There’s just something so wonderful about animation that is crafted by the hands of the artists themselves. Computer graphics are great and all, especially considering how enriching the films of Pixar, Dreamworks, and various independent companies have been in the last decade or so, but they lack the added soul that goes into stop motion features. Maybe it’s that they exist in our reality at the same time they exist in their own, and thus feed a sense of internal comfort. Maybe it’s just astonishing to think that someone created such a great multifaceted story with their own two hands. Or maybe it’s because the film is just great overall. With this week’s opener, ParaNorman, I’d say it’s because of all three.
ParaNorman is equal parts comedy, horror, and heartfelt drama, with a little boy at the center of it all who can speak with the dead. He’s an outcast in his town, and even his parents think he’s strange. Although his deranged uncle has the same abilities as him, and warns Norman that the more than unusual visuals he’s experiencing are trying to tell him something; that a witch’s ghost is about to rise from the grave to wreak havoc, and he is the only one who can stop it. Norman thus begins his mission to try and convince everyone in town of what is happening, while being chased by ghouls and other creatures.
Upon the start of the film, the first thing you realize is how creepy and dark this is for a film tailored to children. The stop-motion animation really adds a bit of creep factor to the characters, while the design of the characters themselves, their movements, and the general atmosphere that hung over them was downright unnerving and spooky. Coupling that with that with the overall themes and story, ParaNorman is one dark and messed-up movie. Yet what makes it even better is that it is equally hilarious, tributary, and heartfelt at the same time. Norman’s only friend, Neil, is a fat little kid who’s just as lonely, but has the bullish attitude of a punk. Acting as the comedy relief of the film along with Norman’s sister and his brother, a steady stream of laughs and chuckles are supplied throughout, offering fresh and smart jokes that will appeal to both kids and adults. In addition to the jokes, ParaNorman also pokes fun at various classic B-movie horror films of decades past, while also paying homage to some of the worst in the genre (when you see it, you’ll know what I mean).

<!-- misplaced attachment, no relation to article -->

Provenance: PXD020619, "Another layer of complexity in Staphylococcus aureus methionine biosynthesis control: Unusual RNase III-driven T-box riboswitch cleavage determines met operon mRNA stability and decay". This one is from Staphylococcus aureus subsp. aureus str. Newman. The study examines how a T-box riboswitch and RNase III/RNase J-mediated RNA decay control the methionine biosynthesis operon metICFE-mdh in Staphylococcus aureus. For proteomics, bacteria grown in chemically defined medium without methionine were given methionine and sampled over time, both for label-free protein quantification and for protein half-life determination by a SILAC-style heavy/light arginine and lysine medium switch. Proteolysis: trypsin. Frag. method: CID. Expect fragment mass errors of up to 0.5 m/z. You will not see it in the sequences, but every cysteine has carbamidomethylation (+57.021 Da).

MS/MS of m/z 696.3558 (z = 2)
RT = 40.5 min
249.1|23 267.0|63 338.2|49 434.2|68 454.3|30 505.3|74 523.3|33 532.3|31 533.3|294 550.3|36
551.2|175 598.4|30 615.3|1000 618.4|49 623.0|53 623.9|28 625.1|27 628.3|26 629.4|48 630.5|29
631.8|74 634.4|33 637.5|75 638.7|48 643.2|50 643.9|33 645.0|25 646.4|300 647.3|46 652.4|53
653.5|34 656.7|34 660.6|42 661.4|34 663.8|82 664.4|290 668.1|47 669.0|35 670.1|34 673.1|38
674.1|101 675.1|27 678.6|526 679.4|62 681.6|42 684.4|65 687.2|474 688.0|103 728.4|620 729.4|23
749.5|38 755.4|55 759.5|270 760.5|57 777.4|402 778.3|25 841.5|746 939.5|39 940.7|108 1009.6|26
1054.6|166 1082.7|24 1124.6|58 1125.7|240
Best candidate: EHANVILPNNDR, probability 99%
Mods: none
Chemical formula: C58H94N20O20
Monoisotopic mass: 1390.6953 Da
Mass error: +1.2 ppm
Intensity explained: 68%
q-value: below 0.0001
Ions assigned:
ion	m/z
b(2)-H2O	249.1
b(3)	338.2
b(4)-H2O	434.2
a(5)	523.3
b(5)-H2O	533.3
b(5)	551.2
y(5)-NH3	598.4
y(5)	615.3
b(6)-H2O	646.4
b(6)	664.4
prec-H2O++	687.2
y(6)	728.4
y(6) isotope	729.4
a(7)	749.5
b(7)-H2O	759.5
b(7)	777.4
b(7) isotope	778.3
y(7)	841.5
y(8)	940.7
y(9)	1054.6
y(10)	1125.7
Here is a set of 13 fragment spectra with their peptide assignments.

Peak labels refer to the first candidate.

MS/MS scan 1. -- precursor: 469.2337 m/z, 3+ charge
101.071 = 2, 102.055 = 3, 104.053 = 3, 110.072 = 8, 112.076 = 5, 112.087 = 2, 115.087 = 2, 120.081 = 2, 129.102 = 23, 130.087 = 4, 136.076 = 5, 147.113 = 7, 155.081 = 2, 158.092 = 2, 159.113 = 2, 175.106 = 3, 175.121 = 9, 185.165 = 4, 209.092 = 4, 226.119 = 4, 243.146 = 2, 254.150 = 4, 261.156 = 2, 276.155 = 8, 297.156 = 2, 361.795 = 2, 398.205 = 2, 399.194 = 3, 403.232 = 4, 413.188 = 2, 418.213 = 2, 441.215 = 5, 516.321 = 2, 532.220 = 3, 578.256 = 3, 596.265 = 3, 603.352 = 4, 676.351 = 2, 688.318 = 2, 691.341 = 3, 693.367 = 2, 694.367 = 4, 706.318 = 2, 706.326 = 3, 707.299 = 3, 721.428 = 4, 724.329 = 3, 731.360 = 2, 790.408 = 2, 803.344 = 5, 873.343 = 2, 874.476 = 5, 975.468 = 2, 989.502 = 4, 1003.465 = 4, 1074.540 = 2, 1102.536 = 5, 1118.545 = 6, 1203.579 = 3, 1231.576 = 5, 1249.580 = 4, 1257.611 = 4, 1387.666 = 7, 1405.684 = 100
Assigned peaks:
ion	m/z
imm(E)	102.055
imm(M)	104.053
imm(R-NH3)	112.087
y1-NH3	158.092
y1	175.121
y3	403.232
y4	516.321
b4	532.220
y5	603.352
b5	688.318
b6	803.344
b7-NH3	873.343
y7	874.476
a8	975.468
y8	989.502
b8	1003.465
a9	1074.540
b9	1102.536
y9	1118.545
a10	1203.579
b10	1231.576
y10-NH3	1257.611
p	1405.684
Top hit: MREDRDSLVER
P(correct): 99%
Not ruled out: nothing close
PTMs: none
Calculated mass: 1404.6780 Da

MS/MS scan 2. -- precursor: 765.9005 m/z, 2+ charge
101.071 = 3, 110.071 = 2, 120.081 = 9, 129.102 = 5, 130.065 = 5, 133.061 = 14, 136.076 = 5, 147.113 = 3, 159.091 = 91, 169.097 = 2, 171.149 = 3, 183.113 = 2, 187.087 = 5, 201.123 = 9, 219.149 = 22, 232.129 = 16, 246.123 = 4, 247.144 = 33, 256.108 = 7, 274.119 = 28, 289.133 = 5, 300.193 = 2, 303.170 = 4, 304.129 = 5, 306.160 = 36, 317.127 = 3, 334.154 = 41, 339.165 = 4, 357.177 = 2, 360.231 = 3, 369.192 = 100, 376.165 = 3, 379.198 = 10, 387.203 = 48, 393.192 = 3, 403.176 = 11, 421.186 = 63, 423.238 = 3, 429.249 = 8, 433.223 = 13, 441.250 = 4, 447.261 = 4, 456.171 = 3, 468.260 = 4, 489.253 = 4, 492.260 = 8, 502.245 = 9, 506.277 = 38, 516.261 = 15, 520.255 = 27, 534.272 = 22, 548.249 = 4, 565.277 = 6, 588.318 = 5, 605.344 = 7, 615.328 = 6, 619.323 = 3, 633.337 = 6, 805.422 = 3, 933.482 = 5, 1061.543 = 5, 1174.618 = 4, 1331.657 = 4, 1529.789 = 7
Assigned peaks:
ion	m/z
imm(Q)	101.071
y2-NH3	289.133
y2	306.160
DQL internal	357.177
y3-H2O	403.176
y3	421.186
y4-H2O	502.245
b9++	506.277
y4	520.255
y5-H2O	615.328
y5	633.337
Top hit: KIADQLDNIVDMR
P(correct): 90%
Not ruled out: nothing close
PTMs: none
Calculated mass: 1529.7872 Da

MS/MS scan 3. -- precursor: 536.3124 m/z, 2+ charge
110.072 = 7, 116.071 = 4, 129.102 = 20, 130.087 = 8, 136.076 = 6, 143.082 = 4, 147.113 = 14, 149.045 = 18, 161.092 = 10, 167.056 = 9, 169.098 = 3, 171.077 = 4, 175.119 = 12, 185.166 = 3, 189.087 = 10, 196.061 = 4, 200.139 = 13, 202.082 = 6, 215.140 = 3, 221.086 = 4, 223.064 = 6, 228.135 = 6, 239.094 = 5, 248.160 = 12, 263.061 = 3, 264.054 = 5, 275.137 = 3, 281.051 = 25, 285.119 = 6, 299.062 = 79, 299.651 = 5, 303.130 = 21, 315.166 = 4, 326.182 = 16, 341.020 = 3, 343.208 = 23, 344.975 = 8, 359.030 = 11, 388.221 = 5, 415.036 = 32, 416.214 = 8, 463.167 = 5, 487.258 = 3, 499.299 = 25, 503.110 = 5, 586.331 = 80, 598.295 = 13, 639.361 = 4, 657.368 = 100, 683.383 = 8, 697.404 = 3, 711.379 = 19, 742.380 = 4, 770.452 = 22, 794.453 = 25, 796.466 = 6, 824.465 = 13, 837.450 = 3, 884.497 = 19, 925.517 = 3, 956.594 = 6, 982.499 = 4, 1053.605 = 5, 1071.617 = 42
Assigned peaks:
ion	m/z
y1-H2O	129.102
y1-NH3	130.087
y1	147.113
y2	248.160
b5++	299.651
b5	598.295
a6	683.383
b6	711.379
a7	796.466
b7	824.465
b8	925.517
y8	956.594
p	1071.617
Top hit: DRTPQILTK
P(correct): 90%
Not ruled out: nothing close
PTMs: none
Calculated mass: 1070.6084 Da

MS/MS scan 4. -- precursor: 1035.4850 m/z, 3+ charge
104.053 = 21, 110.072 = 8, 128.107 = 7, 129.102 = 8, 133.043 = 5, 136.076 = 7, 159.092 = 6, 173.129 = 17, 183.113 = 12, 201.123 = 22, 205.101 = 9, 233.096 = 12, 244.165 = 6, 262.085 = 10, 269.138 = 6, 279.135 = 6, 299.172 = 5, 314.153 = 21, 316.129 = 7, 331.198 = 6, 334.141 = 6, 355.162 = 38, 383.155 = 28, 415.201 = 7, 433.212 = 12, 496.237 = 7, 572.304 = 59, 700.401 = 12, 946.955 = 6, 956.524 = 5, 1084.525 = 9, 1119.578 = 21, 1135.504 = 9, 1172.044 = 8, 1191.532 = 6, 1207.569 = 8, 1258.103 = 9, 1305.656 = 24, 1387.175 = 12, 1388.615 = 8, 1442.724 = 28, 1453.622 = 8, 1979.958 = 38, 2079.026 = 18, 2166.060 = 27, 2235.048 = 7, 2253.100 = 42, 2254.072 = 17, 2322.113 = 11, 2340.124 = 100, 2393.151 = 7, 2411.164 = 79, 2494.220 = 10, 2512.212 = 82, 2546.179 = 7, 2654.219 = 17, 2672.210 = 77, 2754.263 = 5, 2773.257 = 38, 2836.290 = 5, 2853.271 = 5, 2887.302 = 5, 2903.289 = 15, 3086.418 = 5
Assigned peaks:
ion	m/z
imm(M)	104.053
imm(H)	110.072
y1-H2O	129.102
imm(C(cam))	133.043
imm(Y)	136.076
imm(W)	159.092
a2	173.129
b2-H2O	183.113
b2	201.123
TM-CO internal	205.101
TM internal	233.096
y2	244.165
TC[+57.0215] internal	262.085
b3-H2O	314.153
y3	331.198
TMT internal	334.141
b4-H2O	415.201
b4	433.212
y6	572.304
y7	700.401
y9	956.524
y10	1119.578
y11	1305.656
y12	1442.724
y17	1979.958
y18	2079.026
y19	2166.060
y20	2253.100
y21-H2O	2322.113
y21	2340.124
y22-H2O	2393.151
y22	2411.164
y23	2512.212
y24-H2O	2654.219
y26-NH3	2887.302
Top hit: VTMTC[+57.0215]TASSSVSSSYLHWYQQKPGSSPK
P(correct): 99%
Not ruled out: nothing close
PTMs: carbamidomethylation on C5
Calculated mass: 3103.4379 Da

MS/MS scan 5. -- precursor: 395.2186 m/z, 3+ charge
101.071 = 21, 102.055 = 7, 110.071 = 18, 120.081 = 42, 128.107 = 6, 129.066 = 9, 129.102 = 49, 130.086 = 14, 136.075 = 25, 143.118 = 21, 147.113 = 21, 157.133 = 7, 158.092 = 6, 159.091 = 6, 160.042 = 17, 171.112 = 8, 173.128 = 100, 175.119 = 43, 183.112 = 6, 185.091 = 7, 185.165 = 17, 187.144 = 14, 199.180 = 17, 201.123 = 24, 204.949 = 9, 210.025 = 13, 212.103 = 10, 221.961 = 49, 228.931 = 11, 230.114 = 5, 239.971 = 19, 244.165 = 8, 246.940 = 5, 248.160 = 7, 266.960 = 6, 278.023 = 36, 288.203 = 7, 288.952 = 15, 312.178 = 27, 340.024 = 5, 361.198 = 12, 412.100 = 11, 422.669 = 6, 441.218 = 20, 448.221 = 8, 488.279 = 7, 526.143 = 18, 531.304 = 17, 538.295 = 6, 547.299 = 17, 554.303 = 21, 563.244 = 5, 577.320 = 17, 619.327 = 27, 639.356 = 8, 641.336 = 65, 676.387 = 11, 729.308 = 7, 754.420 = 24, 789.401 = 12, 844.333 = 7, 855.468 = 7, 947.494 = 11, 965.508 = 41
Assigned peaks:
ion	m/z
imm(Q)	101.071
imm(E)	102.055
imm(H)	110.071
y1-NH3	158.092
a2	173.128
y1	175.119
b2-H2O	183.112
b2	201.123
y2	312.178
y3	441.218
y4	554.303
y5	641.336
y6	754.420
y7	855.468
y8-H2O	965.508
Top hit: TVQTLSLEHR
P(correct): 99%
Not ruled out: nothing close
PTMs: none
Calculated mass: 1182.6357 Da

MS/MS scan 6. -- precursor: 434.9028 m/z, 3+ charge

If you want to see a fantastically animated supernatural movie, then ParaNorman is exactly what you’re looking for. It may be a little corny at times in the heartfelt moments, and sometimes a scene will end anticlimactically, but ParaNorman is this year’s standout animated feature. It’s both a scary and comedic ride through a meticulously crafted world of lively figurines, vastly detailed environments, and ghastly creatures.
9 out of 10